Dr. David Lipman, Director of NLM's National Center for Biotechnology Information, introduced to the Regents several scientists on the Center's staff: Carol Myers, Eva Czabarka, Ph.D., Darren A. Natale, Ph.D., Yoshimi Toda, Ph.D., Olivier Lespinet, Ph.D., Richard M. von Sternberg, Ph.D., and Clifford O. Clausen, Ph.D. Following the introductions, Dr. Joshua Lederberg, who chairs the PubMed Central National Advisory Committee, said that the purpose of PubMed Central is to try to provide access to scientific information in a way that is as goal-directed as the production of the knowledge. NIH supports the overwhelming majority of biomedical research in the U.S. and the resulting knowledge is an important element of the common good. It is implicit in the scientific process that the knowledge be widely shared. Private and not-for-profit publishers, who are an indispensable part of this process, end up owning the knowledge itself. It is sometimes frustrating for a scientist to try find to find a certain article that is crucial to the work he or she is doing. PubMed Central will try to overcome that problem by providing effective access to scientific knowledge via new online journals and by transitioning existing journals so their contents are also available online. There are many parties and many divergent interests in the process. One role model is the National Academy of Sciences which has put its proceedings on PubMed Central. Dr. Lederberg sees his role as chair of the advisory committee as one of trying to mediate the conflicting interests while people get used to the idea of using the electronic media in this way. He said the committee did its best to work out compromises for the transition stage, for example, instead of publishers submitting their electronic data to PubMed Central 6 months after publication, and possibly cutting into their revenue stream, the period would be extended to 12 months.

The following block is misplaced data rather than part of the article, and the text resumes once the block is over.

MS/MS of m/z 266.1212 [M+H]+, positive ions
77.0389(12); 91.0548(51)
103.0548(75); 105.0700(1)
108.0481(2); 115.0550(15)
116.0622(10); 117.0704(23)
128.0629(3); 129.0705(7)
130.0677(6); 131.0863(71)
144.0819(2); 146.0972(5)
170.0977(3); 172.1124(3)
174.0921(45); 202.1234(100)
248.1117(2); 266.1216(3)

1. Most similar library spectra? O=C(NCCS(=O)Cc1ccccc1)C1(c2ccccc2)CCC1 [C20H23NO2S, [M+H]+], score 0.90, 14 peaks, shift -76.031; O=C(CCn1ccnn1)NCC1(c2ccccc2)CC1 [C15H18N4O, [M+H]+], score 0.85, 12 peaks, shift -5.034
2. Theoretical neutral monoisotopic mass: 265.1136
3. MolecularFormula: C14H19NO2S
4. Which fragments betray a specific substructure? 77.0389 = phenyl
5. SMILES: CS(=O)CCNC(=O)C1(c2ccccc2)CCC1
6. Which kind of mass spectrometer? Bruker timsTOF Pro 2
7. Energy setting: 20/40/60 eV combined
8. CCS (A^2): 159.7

Ms. Prime asked whether the increasing participation (to 27 journals) reflected more publisher participation or more titles from existing publishers. Dr. Lipman said that it is both additional small society publishers and additional titles from those currently participating. He emphasized the archival aspects of PubMed Central. There currently exists no permanent archive of the increasing number of electronically published articles (with their sometimes extensive associated files of data that don't appear with the printed version). PubMed Central would represent such a permanent archive. Dr. Lipman said that PubMed Central could point a user to a publisher's web site for the free text of an electronic article, but it is crucial that an archival copy be held in PubMed Central. This would provide both access (on the publisher's site) and permanent archiving. If the publisher ceases, for whatever reason, to provide users with free access to the text, then PubMed Central would. There are at present three camps: commercial publishers who favor the status quo (traditional approach); society publishers who don't depend on revenue from their journal tend to favor the PubMed Central free-text approach; and society publishers who depend on revenue from their journals do not like the PubMed Central approach because it closes off potential revenue streams. About 23,000 scientists have signed on to a letter from a group called the Public Library of Science that advocates the free and widespread distribution of articles (in various databases at different sites) 6 months after publication.